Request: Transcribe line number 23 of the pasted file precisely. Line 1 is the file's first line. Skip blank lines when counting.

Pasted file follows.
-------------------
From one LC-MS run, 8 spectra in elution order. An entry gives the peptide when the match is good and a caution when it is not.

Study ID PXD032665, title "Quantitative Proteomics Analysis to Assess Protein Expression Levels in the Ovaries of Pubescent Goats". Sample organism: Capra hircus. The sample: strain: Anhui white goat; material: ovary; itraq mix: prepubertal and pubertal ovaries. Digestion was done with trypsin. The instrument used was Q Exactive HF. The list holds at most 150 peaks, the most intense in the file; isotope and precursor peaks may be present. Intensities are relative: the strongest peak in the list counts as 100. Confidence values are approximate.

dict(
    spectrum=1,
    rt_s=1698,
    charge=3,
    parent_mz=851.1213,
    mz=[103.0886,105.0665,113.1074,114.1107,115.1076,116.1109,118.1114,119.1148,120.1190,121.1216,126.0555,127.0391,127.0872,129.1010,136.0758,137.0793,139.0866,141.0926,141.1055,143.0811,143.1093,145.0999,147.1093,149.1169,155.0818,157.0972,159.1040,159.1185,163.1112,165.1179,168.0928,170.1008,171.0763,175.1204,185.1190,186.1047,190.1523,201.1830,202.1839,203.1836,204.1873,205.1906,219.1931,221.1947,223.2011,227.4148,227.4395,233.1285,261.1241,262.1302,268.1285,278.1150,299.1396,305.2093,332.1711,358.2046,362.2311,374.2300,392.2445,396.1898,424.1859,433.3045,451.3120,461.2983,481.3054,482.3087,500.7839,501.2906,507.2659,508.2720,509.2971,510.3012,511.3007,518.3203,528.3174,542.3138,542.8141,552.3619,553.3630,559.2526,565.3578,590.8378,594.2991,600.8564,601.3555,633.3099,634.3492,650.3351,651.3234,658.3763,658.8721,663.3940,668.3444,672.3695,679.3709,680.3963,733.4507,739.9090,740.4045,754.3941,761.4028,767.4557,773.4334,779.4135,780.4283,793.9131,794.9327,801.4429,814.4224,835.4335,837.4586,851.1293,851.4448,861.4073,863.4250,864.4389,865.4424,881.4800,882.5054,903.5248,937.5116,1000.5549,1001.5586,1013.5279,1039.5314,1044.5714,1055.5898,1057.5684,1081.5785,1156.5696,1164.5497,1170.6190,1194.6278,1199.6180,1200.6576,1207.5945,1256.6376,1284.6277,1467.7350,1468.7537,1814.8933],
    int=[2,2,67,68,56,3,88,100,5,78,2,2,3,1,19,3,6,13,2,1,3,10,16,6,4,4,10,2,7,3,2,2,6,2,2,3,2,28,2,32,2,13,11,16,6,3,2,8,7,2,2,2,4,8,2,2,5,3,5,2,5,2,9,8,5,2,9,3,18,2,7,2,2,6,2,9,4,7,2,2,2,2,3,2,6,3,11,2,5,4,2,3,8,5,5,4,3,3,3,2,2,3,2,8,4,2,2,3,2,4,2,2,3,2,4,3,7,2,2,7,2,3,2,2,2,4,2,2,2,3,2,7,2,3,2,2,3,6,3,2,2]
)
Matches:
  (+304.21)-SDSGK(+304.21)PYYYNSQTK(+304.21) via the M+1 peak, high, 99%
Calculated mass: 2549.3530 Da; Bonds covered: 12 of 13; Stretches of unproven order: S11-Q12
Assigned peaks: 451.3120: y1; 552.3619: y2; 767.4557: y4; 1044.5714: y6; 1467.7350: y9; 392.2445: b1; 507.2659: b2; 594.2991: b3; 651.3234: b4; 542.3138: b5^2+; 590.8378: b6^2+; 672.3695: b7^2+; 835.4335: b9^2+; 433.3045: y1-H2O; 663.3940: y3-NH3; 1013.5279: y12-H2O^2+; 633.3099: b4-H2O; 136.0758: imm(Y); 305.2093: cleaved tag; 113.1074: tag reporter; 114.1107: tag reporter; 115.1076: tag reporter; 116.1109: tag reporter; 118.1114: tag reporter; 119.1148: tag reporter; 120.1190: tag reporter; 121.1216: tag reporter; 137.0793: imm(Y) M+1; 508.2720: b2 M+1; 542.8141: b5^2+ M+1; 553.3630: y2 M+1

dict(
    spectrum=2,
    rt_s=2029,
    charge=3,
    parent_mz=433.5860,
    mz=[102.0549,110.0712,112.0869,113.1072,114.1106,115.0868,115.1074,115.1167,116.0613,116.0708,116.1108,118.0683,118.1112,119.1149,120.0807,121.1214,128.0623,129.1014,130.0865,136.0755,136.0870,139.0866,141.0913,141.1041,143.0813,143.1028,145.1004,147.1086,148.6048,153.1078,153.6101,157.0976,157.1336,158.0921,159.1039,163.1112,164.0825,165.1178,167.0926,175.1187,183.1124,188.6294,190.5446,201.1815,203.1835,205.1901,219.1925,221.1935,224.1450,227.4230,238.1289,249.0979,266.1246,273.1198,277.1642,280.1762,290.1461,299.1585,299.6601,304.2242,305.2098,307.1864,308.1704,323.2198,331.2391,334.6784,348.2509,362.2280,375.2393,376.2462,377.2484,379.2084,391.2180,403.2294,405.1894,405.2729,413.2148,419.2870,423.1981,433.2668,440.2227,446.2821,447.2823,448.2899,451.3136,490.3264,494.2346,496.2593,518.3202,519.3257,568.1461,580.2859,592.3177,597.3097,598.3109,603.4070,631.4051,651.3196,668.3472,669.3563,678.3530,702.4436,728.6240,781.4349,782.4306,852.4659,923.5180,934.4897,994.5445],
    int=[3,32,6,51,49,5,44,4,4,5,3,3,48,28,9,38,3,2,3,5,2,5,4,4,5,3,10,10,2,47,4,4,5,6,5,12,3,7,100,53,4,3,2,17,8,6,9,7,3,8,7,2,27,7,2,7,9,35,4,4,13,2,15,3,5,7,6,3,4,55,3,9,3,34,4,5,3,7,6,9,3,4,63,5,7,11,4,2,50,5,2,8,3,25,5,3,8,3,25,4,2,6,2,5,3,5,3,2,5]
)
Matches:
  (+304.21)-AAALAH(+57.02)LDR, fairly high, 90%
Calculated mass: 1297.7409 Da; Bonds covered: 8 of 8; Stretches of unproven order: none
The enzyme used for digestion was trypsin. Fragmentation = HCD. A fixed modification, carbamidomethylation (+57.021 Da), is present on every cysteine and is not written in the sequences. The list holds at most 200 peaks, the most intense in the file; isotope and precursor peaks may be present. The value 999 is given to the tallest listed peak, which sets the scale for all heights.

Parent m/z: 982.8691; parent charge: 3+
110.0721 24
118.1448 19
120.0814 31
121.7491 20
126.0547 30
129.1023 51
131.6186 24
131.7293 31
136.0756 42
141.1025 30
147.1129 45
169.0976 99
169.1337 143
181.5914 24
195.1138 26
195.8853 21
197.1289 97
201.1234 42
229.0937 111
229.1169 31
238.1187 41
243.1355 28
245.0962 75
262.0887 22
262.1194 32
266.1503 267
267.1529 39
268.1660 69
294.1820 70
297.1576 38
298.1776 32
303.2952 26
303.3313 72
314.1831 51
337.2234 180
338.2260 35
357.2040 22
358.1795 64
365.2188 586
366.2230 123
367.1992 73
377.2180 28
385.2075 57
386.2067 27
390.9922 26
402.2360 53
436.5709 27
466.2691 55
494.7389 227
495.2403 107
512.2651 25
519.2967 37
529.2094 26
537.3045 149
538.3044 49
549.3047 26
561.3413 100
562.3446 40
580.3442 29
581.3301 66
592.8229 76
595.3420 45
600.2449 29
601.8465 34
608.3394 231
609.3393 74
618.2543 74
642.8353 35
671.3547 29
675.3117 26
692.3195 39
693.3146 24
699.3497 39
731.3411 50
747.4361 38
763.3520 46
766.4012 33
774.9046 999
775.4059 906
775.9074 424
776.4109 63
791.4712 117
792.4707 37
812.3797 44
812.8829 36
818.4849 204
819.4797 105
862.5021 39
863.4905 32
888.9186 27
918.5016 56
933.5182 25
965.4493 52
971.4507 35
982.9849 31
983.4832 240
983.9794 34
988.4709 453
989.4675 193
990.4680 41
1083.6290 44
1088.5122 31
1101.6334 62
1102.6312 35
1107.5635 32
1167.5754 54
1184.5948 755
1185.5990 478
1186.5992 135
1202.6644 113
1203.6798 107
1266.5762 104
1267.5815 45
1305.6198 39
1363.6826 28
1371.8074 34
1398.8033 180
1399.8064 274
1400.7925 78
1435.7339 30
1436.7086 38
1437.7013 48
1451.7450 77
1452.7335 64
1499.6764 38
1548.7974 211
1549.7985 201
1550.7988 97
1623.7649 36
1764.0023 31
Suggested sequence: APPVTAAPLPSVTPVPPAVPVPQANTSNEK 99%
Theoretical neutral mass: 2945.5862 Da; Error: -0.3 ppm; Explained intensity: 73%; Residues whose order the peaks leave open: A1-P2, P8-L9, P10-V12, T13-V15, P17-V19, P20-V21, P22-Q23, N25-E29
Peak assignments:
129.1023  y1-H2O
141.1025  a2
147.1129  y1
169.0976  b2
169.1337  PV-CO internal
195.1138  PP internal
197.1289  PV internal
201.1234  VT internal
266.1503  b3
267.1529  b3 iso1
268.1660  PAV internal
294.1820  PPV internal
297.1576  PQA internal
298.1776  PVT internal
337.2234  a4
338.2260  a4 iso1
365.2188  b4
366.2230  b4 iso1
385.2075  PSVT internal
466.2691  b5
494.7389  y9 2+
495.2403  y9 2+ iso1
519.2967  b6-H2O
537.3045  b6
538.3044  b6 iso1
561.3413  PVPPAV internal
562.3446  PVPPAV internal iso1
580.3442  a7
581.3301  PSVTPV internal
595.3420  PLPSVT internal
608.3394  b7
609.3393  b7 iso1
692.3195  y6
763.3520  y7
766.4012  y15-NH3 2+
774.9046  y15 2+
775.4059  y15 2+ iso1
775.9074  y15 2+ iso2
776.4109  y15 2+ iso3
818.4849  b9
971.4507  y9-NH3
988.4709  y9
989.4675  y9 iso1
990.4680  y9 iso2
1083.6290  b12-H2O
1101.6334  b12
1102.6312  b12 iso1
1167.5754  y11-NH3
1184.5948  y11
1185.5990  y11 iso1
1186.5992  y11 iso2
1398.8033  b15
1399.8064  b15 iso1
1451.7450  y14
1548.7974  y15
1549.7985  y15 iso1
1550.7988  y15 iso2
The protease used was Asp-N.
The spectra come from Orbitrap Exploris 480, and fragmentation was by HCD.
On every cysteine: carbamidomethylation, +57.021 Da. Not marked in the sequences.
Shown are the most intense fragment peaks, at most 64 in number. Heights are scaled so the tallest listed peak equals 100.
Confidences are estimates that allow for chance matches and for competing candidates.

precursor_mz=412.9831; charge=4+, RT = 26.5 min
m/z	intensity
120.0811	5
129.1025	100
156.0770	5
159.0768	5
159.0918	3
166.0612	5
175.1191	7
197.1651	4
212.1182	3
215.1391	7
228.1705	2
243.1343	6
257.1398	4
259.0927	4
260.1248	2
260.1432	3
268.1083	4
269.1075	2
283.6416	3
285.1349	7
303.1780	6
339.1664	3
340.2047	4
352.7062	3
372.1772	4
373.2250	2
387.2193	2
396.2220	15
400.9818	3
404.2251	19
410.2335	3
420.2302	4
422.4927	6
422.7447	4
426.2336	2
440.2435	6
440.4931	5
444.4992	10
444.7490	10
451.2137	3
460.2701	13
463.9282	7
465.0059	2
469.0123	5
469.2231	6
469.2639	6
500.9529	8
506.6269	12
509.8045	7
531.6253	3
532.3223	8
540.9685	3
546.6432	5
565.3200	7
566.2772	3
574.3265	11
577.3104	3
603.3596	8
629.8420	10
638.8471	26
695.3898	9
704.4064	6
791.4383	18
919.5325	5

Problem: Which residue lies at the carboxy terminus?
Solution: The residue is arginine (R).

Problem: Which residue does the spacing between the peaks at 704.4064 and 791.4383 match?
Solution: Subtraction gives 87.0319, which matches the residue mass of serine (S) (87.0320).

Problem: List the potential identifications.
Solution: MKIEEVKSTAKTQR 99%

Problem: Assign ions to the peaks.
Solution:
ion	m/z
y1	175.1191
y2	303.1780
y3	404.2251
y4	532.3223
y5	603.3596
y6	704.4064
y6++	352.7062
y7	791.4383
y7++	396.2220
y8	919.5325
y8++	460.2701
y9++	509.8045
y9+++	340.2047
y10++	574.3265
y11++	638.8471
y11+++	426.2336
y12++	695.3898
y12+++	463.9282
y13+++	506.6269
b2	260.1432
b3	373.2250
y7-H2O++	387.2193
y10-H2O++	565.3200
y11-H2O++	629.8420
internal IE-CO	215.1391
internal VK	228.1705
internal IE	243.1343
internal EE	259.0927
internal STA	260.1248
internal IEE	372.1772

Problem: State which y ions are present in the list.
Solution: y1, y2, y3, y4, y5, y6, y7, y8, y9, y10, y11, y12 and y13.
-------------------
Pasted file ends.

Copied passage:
Matches: